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Spanning across continents, set in the Revolutionary War era, Beyond the Mask impressed me with its not-too-preachy message of redemption, its strong and beautiful romance amidst consistent action and its astounding effects and sets (for a $1 million budget.)

I stumbled upon it this afternoon when a friend wanted to go see a movie. I have recently seen four movies currently in theaters so I mentioned this one. After looking at reviews, we decided to check it out. My friend is in a laid back exploratory phase of her religious convictions so when the previews advertised preachy films, I felt bad. I had inadvertently led my friend and myself into a Christian-made film.

I braced myself for a slew of unnecessary references to the cross, constant discussion of the afterlife and a practically platonic approach to romance. I received none of those. Instead I was launched into a world reminiscent of some of my favorite movies. And not unlike those movies, there was redemption for a villain, this time redemption I’ve known to last.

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I say quite a few things on this site in question of my church-guided faith. I think a lot about the way I was raised and have struggled to recognize those places where my faith was coaxed rather than felt, forced rather than accepted. In doing this, I have tended to indict and convict Christianity more than uphold its truths in my writing. But it should be said that this movie resonated with me and that faith, deep belief that God is real and working and that He loves every single person on this earth, propels my very existence.

I roll my eyes at Christian obsession with changing the world media to be honoring to God. I honestly do not believe anything is at stake there. By getting so distracted with changing world media, we rarely create our own things. We have to stop thinking of ourselves as a persecuted class and join the world in living. We ought to recognize that there is much more to life than quoting Scripture.

This is why the movie was refreshing. It didn’t shove itself in your face. The advertising quoted a verse but the movie itself never did. It simply showed redemption from a Christian perspective and brought to mind favorites like Les Miserables, Count of Monte Cristo and Pirates of the Carribean. jeanvaljean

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The romance was clean but not without chemistry and tension, her desire to love a man who loves God was something I can totally understand. Still, her conviction did not run over the plot or raise her up on a pedestal throughout the movie. Moreover, the thing that made her attractive was her kindness, grace and determination to do something to stop cruelty from having the upper hand. What made him attractive besides his generally gorgeous exterior was his desire to thwart darkness, to learn and to be a new man.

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Though this movie seems to have fallen through the cracks with other moviegoers and critics, I thought it was very well done and it reminded me of something I’ve steadily started to lose. I am Christian. And I am very proud of that fact. I simply believe my Christianity is more about how I treat those in my path now than it is about what I will earn in my future. As it pertains to story and film, Christianity is so beautiful when nuanced and it’s so awesome when it’s a whisper in the wind rather than a blaring advertisement, when you almost miss its message but something sinks into your spirit and makes you smile, makes you remember there’s a God.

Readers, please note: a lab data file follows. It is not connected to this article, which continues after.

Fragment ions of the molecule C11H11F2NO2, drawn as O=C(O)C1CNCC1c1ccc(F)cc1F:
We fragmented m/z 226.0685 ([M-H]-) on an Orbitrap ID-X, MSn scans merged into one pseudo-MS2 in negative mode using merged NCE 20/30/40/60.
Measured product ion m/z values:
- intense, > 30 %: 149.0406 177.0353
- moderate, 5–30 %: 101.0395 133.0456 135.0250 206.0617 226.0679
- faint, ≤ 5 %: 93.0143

We forget that we are not at war with the world. We are at war with darkness, with Satan. Light has overcome the darkness, even the smallest of lights can pierce the darkness, whether it comes with screaming sirens or complete silence.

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This is a nearly unexplored territory for Christians, the action/adventure film. We have so much we could begin to explore throughout history. I for one would love to see a Dietrich Bonhoeffer movie with the redemptive/rebellious atmosphere of Amazing Grace and the latest Beyond the Mask. I’m excited to see these sorts of projects happening. Not so much for world redemption (I truly think Jesus has that covered, plus total conversion of the world seems a bit like world domination, not everybody needs revival) but so that Christians can learn about themselves and see that the hear no evil, see no evil, speak no evil approach does not work in storytelling. It’s entirely okay and wonderful to enjoy action movies and history and things that don’t always have the “Christ” approval stamp on them. We’d do well to realize he probably approves more than we think.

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The Redemption of… Maleficent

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Since Maleficent is a relatively new movie, I will try to be as vague as possible so as to avoid spoilers. I have become irreversibly obsessed with the ABC television show Once Upon a Time which is known for providing its “villains” with back stories, bringing proof to the old adage “Evil isn’t born. It’s made.” I believe this is the forerunner for Hollywood’s current fascination with redefining true love and exploring villainy. Thus the retelling of Sleeping Beauty through the eyes of Maleficent, the self-proclaimed mistress of all evil, was a tough story to tell.